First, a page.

Typically in comparison with a steel or concrete building they might be looking at a maximum loss of anywhere from 30 per cent to 50 per cent of that building in the event of fire. Because there is an expectation that it would be able to be extinguished and they would be able to salvage, recover a good chunk of that building. Whereas there is perhaps the perception with timber that once the fire starts it is going to burn in its entirety and they will have to pay out for a complete reinstatement of that building. Actually replacing, reinstating a timber asset shouldn’t be any more difficult than a steel or concrete equivalent. So that is an education piece that we as an industry need to deliver to insurers to change perceptions and understanding. Because historically with traditional timber there have been significant numbers of total losses as a result of fire and we need to explain that that’s not how things are being done going forward. I am also not so sure insurers have fully taken account of the benefits of using timber, when it comes to how long that timber is on the sites at its most exposed state, and most susceptible therefore to fire or water ingress because so much more can be done off site with timber. The actual timber once on site can be erected so much more quickly. The amount of time that you have that timber at its most exposed stage is significantly reduced I would suggest compared with concrete or steel.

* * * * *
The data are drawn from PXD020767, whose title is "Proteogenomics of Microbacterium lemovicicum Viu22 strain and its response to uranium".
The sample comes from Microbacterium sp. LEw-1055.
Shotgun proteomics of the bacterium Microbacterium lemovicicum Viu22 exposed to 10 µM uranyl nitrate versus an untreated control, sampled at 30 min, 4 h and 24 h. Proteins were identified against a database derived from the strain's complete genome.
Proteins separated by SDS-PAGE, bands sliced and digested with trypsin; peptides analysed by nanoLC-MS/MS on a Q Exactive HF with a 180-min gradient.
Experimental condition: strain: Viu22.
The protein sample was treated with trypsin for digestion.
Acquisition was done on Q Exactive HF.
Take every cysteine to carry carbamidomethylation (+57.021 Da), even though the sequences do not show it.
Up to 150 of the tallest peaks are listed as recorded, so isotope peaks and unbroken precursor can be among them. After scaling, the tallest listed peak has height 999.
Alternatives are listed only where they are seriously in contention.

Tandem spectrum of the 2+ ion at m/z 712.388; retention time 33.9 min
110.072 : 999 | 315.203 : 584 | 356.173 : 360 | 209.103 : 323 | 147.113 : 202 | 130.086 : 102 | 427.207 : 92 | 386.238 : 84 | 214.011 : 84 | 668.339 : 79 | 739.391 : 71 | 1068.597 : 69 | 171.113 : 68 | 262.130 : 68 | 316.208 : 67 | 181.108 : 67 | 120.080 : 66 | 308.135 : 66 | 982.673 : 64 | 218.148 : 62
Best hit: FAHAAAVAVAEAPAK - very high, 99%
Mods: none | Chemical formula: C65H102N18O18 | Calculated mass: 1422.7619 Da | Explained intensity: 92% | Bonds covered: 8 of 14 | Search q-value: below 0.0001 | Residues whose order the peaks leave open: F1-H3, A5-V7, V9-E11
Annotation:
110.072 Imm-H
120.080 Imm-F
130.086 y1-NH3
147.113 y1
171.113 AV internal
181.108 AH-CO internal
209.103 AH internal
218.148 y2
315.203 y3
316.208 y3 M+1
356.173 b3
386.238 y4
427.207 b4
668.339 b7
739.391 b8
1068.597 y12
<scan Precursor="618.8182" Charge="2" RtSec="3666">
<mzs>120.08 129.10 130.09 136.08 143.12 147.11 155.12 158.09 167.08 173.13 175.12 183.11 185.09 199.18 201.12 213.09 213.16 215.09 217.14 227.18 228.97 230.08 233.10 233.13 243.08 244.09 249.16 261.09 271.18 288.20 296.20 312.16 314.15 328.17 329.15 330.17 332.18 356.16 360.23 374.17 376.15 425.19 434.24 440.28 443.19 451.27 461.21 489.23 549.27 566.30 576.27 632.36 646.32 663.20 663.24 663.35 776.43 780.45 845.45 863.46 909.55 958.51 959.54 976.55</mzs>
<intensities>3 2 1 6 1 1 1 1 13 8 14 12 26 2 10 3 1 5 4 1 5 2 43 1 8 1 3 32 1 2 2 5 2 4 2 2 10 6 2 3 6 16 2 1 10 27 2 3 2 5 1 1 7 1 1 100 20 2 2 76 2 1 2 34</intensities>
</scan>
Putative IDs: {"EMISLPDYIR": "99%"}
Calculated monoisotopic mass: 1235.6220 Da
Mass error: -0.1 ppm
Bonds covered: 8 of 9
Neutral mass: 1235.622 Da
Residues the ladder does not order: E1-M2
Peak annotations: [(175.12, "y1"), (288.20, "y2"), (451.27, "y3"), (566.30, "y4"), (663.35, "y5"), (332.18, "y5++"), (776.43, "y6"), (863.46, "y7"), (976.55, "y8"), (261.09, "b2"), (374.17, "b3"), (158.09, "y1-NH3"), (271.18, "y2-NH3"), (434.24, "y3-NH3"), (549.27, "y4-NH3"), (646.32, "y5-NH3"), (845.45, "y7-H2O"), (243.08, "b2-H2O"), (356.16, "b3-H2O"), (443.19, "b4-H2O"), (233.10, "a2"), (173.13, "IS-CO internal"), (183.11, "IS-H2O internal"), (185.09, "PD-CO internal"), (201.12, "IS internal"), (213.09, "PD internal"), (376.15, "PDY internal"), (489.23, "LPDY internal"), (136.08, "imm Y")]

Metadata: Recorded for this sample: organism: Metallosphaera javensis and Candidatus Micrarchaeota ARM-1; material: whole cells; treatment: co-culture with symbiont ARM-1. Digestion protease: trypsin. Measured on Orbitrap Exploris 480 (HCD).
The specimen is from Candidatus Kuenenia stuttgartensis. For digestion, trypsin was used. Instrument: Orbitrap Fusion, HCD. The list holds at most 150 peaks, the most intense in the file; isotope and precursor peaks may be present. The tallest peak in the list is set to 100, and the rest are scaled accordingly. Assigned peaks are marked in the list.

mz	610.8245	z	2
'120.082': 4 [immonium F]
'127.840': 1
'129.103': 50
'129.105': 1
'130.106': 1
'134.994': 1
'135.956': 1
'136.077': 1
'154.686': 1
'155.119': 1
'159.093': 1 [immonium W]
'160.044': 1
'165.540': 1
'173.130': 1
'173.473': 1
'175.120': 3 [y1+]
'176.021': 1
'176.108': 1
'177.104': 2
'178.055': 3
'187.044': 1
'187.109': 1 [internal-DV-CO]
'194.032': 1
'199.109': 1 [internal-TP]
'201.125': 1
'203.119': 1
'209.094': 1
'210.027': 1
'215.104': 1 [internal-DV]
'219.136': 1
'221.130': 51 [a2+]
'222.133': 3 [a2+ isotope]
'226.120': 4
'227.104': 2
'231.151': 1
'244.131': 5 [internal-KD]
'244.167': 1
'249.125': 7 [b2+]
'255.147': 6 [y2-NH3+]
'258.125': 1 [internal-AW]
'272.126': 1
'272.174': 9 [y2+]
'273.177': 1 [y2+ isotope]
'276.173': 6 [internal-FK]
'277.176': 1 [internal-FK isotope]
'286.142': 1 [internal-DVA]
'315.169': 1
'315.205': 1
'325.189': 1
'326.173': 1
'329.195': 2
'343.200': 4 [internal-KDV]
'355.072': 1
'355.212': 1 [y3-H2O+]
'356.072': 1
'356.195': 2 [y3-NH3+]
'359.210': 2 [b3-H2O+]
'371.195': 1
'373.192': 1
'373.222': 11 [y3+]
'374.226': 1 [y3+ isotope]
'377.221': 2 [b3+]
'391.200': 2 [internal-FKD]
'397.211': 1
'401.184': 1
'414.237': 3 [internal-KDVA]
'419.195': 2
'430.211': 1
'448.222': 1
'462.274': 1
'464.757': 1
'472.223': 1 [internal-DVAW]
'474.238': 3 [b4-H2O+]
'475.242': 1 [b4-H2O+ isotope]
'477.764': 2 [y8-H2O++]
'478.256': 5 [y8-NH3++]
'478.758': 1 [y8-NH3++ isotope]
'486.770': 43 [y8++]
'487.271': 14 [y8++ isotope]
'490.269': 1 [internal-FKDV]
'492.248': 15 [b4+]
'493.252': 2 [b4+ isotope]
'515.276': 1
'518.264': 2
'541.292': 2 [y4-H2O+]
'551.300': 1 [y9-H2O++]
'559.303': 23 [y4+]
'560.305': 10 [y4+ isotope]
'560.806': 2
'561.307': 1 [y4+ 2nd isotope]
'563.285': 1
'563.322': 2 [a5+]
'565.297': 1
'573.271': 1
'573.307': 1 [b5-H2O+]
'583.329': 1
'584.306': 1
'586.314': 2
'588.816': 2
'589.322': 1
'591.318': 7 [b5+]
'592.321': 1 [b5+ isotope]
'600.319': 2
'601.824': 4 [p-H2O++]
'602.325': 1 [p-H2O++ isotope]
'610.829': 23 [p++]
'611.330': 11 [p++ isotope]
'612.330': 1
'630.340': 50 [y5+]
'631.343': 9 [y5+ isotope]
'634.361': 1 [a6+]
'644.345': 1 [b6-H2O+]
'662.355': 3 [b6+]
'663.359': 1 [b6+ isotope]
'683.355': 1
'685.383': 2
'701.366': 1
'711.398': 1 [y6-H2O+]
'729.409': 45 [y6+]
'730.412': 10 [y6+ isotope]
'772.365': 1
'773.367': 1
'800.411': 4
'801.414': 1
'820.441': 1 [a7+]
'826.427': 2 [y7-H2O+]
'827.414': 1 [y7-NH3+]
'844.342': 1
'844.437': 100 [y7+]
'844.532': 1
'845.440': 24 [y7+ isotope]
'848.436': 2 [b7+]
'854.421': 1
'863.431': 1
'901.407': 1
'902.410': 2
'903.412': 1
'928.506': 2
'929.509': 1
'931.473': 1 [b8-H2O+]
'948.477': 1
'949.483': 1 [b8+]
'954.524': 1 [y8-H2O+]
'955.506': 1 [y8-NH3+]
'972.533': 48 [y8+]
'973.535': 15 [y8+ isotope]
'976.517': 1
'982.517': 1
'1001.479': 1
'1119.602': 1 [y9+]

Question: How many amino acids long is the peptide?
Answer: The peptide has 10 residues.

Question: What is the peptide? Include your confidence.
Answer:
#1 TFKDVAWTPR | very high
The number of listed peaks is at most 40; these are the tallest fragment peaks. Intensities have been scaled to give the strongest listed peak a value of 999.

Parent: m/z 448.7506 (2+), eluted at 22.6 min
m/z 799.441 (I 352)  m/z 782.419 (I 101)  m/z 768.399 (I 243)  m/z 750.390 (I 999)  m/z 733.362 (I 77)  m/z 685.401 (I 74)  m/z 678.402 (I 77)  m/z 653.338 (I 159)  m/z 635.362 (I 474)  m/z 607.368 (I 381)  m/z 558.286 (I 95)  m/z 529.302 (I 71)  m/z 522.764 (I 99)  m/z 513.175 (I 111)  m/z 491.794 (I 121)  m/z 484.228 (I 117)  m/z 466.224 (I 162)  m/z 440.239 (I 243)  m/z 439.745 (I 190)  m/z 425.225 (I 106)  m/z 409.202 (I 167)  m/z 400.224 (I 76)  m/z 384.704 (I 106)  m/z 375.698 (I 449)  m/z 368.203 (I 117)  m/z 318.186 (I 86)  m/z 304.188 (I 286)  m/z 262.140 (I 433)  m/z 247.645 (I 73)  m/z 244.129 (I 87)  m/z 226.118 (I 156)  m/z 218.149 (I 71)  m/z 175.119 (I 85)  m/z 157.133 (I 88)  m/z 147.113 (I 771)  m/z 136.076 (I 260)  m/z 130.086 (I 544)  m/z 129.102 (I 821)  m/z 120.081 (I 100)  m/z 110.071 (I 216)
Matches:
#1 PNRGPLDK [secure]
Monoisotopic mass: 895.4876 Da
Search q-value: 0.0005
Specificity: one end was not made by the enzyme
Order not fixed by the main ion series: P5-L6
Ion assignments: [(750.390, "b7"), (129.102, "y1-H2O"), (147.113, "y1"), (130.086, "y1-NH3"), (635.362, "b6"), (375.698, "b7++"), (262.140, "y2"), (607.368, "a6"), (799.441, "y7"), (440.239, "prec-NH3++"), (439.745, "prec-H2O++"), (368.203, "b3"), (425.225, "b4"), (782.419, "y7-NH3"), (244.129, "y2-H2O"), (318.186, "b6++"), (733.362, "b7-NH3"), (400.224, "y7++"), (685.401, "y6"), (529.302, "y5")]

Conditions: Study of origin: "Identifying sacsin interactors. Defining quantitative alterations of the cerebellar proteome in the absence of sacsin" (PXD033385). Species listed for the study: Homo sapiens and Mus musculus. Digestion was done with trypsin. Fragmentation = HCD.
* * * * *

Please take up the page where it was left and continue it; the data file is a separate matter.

AC: We have witnessed quite a sea change in the insurance industry in the last couple of years, in that they are wanting information, they are wanting knowledge, they’re wanting to be educated in the use of structural timber systems. I think there’s a realisation by them that this is going to be a growing market; more and more structural timber systems are going to be specified and used in the UK construction industry. So if they don’t understand the market they’re going to miss out. We’ve witnessed real progress in the last couple of years. In fact, recently we had meetings with the Association of British Insurers and the Fire Protection Association, and we have agreed to work collaboratively. So wherever the issues are we want to understand them and together we’ll find solutions. For me, that has to be seen as a way forward as we collectively try to overcome the climate crisis.

This article was published in the November-December 2020 issue of CIR Magazine.